I am like most Nigerians pleasantly surprised by the courage, skill and maturity of the #EndSARS protests across the country. It has wiped out most of my misconceptions about Nigerian youths, especially after their obsession with the frivolous BBNaija circus. I have just a few words for them.
Keep your struggle within the law: The #EndSARS protest is long overdue and, as the main victims of police brutality in Nigeria, you have chosen a proper cause to make your bold entry into the political arena. Be strategic, nimble and show leadership as you engage the authorities. The protests are not an end in itself but a means to extract the changes you want and desire. Explore avenues for dialogue, keep your gunpowder and stand ready to exert pressure when necessary and appropriate.
Get involved in retail politics: By this I mean register with one of the two major political parties, Don’t found a political party or movement. You will simply be easy targets to take down. You have the numbers, you may wish to join any of the two parties of your choice or both, get copies of their constitutions, follow the rules, infiltrate the local leadership. With time, you will take over and make the desired changes from within. You cannot change decades of inept and corrupt leadership without a long-term plan, and sustained action. Make it a “velvet revolution”. Trust me, there will be resistance from the old guard, but with time you will gently shove them out of the china shop with minimum damage.
Get more organised: You need some form of collegiate leadership based in every major town and city in Nigeria. Protesters go home after a while if they are not organised. You do not want this to be a flash in the pan.
Don’t stay too long on the streets: Do not give the authorities the pleasure to disperse you. Calibrate your street presence on any major issue and know when to withdraw on your terms. I know a lot of you would not like this one, but I know Nigerians and their attention span. Besides, you may lay yourself bare to “fake protesters” and those with other motives to fill your ranks, dilute your enthusiasm and resolve. He who fights and runs away lives to fight another day.
Avoid “hot button” issues like “restructuring”, “devolution of power”, “fiscal federalism”: While these are desirable goals, which are long overdue, you will not understand the embedded politics that have made them simply “talking points” over the years. You may wish to return to these issues when you have taken over in your numbers as members of various legislative houses in Nigeria and at the centre. You are not equipped to dabble into them from your current positions. You will be distracted.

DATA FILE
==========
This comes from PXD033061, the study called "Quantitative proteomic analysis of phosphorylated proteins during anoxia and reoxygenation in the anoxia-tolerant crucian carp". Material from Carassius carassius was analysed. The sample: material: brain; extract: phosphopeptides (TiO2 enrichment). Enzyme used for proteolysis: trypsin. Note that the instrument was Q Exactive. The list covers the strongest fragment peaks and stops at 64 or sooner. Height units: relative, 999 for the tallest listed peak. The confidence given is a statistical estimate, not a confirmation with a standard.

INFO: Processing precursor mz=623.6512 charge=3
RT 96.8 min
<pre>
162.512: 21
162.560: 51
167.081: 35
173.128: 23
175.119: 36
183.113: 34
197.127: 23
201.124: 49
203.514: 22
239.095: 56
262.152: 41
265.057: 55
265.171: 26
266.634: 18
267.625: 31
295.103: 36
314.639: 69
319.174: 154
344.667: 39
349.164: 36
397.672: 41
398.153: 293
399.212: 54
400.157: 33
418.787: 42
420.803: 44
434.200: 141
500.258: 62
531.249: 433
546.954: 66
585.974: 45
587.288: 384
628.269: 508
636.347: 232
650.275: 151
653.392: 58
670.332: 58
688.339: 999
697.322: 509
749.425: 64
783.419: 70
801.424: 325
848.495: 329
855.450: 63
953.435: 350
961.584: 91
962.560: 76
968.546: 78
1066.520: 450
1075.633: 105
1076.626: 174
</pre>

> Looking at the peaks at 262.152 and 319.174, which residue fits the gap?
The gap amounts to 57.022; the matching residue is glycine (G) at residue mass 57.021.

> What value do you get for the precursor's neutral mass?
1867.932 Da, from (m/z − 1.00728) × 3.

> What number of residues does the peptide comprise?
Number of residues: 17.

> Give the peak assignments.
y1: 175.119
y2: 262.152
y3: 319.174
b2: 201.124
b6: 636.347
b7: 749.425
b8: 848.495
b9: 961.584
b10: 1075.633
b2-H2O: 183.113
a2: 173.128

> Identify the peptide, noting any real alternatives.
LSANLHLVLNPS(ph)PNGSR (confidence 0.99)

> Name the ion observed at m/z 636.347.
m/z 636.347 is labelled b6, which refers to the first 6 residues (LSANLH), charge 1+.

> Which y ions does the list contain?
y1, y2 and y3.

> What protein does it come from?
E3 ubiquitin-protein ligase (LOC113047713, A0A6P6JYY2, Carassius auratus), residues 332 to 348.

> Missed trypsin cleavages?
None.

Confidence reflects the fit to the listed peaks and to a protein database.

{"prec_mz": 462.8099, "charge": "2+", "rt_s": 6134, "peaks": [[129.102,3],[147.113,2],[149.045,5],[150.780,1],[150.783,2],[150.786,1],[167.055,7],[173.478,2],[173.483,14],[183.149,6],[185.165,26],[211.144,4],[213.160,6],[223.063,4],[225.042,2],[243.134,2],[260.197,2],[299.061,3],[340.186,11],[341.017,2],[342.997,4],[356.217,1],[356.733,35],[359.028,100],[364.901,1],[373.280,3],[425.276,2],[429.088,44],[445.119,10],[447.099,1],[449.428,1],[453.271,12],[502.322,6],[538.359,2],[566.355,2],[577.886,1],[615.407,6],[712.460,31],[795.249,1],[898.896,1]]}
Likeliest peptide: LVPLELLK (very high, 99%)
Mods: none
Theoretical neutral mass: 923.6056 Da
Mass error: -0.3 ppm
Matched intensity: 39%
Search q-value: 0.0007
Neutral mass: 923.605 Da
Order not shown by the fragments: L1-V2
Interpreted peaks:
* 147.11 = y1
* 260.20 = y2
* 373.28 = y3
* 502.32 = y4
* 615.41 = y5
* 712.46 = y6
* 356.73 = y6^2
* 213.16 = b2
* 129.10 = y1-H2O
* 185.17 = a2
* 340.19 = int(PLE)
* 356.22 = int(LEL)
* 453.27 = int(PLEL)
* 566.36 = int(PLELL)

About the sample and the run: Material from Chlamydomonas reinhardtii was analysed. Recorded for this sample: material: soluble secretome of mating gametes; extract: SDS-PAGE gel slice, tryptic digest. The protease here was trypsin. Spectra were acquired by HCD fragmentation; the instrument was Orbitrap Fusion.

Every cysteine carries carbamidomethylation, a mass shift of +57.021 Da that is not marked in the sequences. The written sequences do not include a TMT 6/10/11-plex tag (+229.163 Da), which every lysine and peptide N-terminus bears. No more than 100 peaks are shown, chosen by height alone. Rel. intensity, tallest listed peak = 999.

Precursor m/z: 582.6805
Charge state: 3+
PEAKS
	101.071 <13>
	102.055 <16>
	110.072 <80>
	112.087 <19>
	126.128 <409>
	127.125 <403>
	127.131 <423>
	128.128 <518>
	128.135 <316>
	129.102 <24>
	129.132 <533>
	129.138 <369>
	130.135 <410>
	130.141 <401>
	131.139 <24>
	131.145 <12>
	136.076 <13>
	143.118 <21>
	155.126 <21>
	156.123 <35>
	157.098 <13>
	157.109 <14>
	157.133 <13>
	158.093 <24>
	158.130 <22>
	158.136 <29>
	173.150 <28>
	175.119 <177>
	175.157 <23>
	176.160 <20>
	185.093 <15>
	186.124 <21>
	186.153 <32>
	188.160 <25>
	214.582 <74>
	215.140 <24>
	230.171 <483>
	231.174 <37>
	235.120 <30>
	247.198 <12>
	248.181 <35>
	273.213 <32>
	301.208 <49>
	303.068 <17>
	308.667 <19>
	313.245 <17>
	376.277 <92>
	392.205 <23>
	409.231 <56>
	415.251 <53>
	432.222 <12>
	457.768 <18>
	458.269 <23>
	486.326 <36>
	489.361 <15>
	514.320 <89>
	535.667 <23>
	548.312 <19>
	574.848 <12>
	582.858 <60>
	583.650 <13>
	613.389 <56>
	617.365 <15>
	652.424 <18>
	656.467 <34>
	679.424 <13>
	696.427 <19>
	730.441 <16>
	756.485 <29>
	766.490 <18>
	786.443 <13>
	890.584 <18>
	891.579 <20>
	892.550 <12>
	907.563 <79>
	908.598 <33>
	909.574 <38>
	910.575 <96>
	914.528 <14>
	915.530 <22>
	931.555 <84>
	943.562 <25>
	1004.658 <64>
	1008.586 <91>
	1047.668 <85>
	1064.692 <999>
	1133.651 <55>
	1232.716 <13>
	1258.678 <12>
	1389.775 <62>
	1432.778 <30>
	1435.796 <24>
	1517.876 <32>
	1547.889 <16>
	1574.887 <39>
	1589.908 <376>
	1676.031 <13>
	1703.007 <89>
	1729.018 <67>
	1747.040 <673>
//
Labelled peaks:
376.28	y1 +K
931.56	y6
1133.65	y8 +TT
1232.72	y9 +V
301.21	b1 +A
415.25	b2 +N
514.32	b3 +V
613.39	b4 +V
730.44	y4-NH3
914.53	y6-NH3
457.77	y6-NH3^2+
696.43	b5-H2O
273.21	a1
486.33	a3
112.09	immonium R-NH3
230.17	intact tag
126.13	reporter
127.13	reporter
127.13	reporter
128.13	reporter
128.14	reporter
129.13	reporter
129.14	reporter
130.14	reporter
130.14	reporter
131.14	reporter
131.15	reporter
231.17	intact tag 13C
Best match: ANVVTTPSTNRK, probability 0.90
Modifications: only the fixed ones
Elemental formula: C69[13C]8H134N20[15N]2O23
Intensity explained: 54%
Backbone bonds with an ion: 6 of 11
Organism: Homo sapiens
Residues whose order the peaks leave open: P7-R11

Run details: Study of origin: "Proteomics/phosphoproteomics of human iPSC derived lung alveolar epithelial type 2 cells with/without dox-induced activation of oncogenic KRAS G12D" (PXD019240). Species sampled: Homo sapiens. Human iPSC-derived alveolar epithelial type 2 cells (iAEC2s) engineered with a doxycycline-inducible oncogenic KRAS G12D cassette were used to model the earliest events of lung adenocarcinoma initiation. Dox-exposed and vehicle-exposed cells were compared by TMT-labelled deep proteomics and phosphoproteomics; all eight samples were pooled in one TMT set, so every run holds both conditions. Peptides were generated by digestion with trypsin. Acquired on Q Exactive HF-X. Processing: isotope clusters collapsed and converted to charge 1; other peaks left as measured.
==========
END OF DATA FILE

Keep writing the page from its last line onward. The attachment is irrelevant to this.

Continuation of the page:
Keep your eyes on the ball: Stay focused on every mission you undertake and achieve results. This current effort is about ending police brutality and getting a citizen-friendly policing. Engage think-tanks and civil society groups and come up with workable ideas. Don’t leave the reforms to the authorities. They may not have fresh ideas on what to do and may secretly be wishing that you bail them out. It is possible. So, be resourceful and proffer common sense and practical solutions, which the majority of Nigerians can buy into and show yourselves as truly ready for leadership.
Get a face: You need to quickly have authorised spokespersons, official social media platforms and engage the mainstream media. This will enable you to quickly dissociate yourself from the activities of the fifth columnists in your midst who will attempt to commit criminal acts in your name just to discredit your efforts.
Resist violence: Resist every provocation to get violent. The environment is already toxic and there is too much violence and blood shedding in the country. Be sensible and don’t compound the already deteriorating security situation.
Avoid old soldiers: These are the pioneers of “the struggle”. They have paid their dues but the system has turned most of them into cynical operatives who survive as double agents. Accord them their respect but don’t work from their playbook.
Be prepared for the long haul: What you have embarked on may be the only chance for Nigeria to self-redeem. It is a historical movement. Don’t trivialize it. Be prepared for the long haul, the pain and the suffering along the way; but you owe it to yourselves and your children.
•Odom is a legal practitioner and former minister of the Federal Republic of Nigeria